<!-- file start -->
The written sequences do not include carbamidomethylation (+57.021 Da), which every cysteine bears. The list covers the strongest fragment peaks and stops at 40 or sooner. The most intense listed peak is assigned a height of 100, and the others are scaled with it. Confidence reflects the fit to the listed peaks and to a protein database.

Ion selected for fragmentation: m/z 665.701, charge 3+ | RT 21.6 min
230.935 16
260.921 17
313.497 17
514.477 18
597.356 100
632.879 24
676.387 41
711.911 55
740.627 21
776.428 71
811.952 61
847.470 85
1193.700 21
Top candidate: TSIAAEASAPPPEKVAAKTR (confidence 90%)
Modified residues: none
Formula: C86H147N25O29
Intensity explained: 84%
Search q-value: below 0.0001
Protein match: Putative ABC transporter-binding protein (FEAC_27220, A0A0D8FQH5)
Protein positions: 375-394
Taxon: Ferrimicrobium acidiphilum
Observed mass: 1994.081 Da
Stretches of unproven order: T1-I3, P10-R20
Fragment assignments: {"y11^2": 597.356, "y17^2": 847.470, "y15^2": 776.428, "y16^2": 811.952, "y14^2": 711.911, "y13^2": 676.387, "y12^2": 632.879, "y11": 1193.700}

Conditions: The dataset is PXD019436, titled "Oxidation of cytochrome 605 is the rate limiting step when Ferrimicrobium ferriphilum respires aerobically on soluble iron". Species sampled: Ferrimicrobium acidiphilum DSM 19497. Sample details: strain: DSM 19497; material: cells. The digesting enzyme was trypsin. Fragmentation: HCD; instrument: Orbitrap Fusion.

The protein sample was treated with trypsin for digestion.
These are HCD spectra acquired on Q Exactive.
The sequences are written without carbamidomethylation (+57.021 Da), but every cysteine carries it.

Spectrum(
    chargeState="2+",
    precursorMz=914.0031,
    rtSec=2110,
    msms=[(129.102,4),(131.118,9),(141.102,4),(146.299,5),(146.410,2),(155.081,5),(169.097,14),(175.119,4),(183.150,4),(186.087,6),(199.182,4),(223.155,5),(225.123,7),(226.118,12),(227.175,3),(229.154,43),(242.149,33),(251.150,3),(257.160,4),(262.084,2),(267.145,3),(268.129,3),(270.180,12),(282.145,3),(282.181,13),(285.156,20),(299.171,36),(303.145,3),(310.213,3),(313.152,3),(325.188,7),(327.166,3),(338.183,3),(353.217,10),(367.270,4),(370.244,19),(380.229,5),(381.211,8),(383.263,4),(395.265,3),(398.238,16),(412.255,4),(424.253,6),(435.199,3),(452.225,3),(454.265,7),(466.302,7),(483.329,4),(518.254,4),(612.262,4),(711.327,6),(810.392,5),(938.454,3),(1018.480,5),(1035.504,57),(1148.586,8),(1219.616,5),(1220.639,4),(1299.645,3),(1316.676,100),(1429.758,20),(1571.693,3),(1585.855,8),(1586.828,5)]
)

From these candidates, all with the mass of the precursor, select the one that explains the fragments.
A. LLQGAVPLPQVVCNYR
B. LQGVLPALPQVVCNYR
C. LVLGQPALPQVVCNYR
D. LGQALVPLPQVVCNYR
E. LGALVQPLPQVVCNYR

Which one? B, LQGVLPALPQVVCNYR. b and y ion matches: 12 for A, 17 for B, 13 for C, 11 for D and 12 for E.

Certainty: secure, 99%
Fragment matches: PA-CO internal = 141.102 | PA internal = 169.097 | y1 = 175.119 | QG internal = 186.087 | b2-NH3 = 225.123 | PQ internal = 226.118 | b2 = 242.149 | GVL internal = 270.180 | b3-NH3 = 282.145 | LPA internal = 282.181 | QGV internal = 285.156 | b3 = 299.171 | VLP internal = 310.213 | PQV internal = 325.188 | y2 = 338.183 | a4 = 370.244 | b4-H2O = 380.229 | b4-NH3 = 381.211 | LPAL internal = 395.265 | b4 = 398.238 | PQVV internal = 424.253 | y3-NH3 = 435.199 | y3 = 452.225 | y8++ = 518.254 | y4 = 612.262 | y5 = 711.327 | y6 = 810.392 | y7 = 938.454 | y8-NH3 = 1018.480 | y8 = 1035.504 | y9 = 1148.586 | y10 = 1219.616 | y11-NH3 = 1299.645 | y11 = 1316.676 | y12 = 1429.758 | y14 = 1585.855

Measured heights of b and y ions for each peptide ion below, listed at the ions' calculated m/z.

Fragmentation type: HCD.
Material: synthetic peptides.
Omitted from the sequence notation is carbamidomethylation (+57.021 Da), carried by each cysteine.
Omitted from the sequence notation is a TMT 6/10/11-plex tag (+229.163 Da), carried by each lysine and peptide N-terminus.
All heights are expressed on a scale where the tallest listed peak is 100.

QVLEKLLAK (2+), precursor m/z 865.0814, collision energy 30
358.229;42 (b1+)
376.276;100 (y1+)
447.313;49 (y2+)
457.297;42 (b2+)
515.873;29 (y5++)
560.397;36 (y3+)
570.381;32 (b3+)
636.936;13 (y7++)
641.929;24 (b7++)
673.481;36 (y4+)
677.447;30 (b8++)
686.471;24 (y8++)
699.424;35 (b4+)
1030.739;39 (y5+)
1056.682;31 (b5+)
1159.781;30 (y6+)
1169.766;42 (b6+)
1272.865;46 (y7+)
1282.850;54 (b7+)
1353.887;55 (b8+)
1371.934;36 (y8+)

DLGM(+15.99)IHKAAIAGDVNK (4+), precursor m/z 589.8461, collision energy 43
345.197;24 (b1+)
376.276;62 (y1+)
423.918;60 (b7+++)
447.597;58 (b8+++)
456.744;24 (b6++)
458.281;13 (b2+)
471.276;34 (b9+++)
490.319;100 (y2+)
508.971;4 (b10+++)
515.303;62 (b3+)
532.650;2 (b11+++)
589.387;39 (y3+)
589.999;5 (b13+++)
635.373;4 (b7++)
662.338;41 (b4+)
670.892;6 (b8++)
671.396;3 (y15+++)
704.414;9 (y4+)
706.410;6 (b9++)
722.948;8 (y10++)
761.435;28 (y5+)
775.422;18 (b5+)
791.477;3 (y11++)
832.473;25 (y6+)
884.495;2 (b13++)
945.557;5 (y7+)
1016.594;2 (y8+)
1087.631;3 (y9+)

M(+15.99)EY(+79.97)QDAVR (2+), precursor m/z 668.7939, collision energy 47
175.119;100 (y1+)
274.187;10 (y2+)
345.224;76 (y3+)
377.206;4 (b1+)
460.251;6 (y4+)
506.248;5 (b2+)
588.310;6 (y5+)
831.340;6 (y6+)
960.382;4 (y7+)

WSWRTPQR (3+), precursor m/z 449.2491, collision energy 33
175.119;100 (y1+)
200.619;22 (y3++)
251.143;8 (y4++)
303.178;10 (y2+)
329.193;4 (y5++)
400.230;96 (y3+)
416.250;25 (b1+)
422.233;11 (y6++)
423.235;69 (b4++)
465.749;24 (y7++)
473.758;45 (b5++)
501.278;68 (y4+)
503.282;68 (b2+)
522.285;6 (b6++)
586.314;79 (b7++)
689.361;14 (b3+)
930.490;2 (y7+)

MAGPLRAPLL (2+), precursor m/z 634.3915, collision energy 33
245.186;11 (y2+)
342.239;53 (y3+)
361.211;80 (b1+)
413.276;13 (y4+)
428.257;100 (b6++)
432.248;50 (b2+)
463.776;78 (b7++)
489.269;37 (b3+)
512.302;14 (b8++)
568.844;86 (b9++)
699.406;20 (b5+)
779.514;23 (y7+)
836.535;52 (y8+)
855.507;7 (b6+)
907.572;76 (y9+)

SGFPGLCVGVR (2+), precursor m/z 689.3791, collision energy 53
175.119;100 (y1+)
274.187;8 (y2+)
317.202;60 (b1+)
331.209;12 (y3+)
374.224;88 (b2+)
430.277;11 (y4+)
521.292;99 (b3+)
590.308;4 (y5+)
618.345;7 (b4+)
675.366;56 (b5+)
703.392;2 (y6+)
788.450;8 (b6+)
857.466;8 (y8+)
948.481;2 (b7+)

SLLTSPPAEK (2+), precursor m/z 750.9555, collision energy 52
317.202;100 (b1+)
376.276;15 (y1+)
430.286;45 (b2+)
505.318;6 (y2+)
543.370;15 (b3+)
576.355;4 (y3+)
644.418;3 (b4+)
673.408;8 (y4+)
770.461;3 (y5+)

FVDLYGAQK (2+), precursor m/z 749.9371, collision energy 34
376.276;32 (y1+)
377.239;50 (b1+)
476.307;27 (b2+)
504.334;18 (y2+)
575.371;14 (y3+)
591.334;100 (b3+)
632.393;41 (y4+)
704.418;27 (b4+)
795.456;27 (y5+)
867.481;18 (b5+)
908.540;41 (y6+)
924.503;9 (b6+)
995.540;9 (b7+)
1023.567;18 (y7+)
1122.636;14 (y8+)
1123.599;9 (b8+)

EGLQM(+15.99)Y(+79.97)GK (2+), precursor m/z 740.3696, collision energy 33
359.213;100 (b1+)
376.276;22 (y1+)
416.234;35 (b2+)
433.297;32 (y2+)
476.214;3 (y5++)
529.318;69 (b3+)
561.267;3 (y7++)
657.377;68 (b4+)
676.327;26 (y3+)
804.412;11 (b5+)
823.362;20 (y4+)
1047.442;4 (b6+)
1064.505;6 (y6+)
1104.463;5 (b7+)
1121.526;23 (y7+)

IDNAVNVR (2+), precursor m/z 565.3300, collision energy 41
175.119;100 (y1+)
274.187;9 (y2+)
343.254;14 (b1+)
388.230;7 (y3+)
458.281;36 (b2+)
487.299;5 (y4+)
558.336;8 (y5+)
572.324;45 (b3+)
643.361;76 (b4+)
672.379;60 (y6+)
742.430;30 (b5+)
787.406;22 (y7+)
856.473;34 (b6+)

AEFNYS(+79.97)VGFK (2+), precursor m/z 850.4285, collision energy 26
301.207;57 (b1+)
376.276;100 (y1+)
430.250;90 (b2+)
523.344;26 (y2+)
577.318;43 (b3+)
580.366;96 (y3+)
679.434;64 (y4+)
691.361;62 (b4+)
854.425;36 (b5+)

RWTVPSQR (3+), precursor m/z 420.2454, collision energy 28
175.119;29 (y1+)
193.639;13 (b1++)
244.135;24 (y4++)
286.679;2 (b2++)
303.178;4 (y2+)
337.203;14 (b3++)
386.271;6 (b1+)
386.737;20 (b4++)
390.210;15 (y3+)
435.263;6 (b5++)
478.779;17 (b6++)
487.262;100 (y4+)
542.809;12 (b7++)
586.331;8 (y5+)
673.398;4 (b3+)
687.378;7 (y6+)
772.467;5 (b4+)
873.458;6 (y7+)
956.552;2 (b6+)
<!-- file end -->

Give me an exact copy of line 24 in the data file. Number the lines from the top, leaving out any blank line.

Observed mass: 1994.081 Da